Compensation for ill and injured Reservists

If you are a Reservist who has suffered an injury, disease, or illness, you may be eligible for compensation.


You must report your injury, disease, or illness immediately. This is particularly important if your injury, disease, or illness is attributable to military service because it may affect your entitlement to future benefits. If an unreported injury, disease, or illness becomes disabling in the future, you may face problems proving that it happened during military service.

Review each option carefully to learn about the applicable timelines.

*Some directives and forms mentioned in this document are available only on the Defence Team Intranet. If you are unable to access the Intranet, contact your supervisor or your orderly room staff for assistance.

Currently, you may be eligible for different benefits based on your employment situation and whether your injury, disease, or illness is attributable to military service.

Attribution to military service is defined in Compensation and Benefits Instructions 210.72 - Reserve Force - Compensation During A Period Of Injury, Disease Or Illness:

Attributable to military service

“means the injury, disease, or illness must have arisen out of or be directly connected with military service. This meaning shall also be used when considering the aggravation of an existing injury, disease or illness.”

Similarly, Queen’s Regulations and Orders Chapter 34, Medical Services, and Chapter 35, Dental Services uses the term “attributable to the performance of duty.” 

The compensation or benefits you may receive as a result of being unable to work will be based on one of the following four scenarios:

  • If you suffer an injury, disease, or illness, regardless of whether it is attributable to military service, and you are on Class C Special Duty Service which has not yet expired, you may receive an Extension of your Class C service under Compensation and Benefits Instructions 210.72.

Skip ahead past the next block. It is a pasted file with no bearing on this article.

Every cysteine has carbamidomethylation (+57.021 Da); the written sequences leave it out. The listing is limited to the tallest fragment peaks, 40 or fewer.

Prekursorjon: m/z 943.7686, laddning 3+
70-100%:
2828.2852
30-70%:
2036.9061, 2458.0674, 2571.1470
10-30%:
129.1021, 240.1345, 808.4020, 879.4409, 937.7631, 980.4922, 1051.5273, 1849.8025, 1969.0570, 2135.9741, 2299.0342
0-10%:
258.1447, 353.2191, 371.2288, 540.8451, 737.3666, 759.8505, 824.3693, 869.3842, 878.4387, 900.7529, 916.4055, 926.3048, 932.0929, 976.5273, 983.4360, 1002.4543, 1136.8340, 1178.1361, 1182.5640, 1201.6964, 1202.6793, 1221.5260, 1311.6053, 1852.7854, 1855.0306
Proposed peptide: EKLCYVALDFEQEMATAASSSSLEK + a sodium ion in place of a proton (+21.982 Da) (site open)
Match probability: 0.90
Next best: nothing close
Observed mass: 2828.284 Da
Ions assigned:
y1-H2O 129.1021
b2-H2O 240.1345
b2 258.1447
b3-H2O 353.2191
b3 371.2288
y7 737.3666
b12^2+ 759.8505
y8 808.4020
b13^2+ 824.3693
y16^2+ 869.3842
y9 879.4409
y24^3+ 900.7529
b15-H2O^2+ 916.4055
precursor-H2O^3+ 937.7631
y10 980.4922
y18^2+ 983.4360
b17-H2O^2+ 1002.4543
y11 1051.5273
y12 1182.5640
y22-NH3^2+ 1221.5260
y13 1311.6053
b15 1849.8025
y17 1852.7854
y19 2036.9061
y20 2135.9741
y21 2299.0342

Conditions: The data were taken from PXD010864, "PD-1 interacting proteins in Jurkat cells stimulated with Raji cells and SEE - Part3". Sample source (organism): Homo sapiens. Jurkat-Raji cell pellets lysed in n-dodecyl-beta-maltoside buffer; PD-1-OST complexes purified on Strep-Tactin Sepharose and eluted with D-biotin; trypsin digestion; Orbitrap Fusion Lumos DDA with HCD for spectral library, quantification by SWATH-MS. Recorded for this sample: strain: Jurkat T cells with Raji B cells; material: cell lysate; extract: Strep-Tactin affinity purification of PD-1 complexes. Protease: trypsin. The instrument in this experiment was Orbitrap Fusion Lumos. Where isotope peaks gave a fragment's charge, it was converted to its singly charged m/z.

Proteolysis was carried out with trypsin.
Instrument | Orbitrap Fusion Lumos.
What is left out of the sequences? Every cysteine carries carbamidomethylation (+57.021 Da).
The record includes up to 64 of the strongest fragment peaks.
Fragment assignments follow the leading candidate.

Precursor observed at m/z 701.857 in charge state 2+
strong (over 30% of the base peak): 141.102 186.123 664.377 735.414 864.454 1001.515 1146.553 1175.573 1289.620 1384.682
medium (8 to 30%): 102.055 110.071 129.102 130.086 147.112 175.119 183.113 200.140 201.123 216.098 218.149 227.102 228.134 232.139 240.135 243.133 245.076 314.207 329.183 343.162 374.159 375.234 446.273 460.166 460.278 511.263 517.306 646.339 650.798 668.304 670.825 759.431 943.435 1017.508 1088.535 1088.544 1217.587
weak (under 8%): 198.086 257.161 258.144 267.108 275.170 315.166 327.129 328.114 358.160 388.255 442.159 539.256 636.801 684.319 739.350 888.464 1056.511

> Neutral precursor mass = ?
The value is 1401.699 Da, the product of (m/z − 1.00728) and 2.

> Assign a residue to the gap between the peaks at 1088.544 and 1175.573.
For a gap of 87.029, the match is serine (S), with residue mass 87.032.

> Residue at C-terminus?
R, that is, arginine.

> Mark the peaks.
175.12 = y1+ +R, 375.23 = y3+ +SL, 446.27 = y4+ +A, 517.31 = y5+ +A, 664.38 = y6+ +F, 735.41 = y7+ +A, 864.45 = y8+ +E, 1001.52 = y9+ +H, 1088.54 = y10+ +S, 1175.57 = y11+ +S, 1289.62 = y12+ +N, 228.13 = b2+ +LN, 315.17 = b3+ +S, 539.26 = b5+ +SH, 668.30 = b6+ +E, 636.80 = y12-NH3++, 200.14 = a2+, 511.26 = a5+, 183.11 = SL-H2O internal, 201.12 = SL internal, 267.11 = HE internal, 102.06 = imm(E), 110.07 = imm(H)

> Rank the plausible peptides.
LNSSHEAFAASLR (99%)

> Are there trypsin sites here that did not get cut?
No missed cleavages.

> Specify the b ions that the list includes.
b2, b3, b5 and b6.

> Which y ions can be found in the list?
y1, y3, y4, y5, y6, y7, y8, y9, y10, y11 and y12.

• If your injury, disease, or illness is attributable to military service and most of your income comes from working for the Canadian Armed Forces (CAF), you may want to receive Reserve Force Compensation.
  • If your injury, disease, or illness is attributable to military service and most of your income comes from civilian employment, you may want to pursue a claim through the Government Employees Compensation Act.
  • If your injury, disease, or illness is not attributable to military service, you may be entitled to certain benefits.

You may only receive compensation from one of the benefits for the same injury, disease, or illness. 

These guidelines are intended to help you navigate your situation. If you are unsure about how the policy applies to you, immediately contact your chain of command, your CAF Transition Centre, or your provincial or territorial workers’ compensation board for help. You can also ask your chain of command to assign a Designated Assistant to support you.

For more information, consult our Military Benefits Browser or the Veterans Affairs Canada Physical health and wellness webpage.

Contact our office if compelling reasons prevent you from pursuing available benefits. Examples of compelling reasons are time sensitivity, health, security, or financial concerns for you or your family. When compelling reasons exist, our office can ensure the appropriate parties are aware of your circumstances.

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